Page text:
Others also point to growing disenchantment with academia during the pandemic as potentially contributing to the decreased postdoc applications. “A lot of universities really showed their cards about whether they care about people,” says Gary McDowell, CEO and founder of Lightoller consultancy and an advocate for early-career researchers. For instance, some universities forced academics to work on campus and continued to expect high productivity despite COVID-19 exposure risk and ongoing disruptions, he says. Those problems were layered on top of other preexisting issues, such as challenges with work-life balance, low pay, and the scarcity of permanent jobs.
McDowell hopes that if talented early-career researchers are in fact leaving academia at higher rates today—a trend that may be happening at the junior faculty level as well—it will serve as a wake-up call for universities. “I honestly think that’s the only way that academia will change and start to actually address these problems,” he says.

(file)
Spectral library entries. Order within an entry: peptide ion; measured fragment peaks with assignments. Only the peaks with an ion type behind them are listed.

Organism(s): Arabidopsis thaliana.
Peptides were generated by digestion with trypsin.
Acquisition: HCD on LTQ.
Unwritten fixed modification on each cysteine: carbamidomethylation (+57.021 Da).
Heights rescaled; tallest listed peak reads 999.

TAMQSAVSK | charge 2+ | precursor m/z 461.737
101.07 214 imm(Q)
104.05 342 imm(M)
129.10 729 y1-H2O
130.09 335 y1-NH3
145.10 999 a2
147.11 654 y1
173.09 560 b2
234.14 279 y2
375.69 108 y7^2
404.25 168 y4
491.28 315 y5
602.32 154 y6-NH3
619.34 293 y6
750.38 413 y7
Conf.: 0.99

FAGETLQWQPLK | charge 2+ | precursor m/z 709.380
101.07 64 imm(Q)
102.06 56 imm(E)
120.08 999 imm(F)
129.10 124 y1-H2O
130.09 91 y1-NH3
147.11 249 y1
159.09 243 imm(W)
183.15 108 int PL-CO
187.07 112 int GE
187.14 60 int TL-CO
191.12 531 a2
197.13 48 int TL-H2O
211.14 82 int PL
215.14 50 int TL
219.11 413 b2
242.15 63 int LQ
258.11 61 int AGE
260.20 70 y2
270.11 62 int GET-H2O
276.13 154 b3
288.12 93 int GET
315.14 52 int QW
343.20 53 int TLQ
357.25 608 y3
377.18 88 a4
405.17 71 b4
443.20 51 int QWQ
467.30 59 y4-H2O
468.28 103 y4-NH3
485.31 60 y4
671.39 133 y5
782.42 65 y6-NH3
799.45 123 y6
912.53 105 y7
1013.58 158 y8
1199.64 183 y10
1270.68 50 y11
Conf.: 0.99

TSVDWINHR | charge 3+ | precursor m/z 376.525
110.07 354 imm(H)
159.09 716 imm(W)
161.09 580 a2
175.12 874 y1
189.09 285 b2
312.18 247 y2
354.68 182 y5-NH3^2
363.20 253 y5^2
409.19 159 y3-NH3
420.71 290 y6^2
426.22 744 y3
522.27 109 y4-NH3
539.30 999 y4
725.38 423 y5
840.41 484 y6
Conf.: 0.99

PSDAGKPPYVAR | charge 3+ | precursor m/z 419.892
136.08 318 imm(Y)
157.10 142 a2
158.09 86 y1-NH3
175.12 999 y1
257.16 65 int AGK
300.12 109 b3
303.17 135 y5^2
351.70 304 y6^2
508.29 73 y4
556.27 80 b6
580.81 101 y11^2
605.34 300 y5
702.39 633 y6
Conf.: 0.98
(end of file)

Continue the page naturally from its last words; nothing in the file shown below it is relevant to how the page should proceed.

Fuhrmann agrees. “This could be a really great opportunity to see these pressures on the system and think about intentionally creating systemic change,” she says. For instance, academic administrators and policymakers may want to ask, “How can we make postdoc positions more attractive? How can we diversify the academic workforce so that perhaps we have more research scientist positions, as well as postdoc positions, … so that students see additional paths—pathways for promotion after their postdoc training?”
Some of the faculty members Science Careers reached out to reported they were looking into other avenues for getting their work done, including offering permanent staff researcher positions. But others say grant budget constraints make such positions unrealistic for them.
“The PIs—I feel for them [because] they can’t solve the problem by themselves,” Kozik says. Funding agencies and universities set many of the policies that determine postdoc salary and working conditions, she continues. “It really is going to need to take an all-stakeholder effort here to turn some things around.”
Clarification, 15 June, 3:40 p.m.: This story was updated to indicate that Ariangela Kozik was a postdoc up until 2021.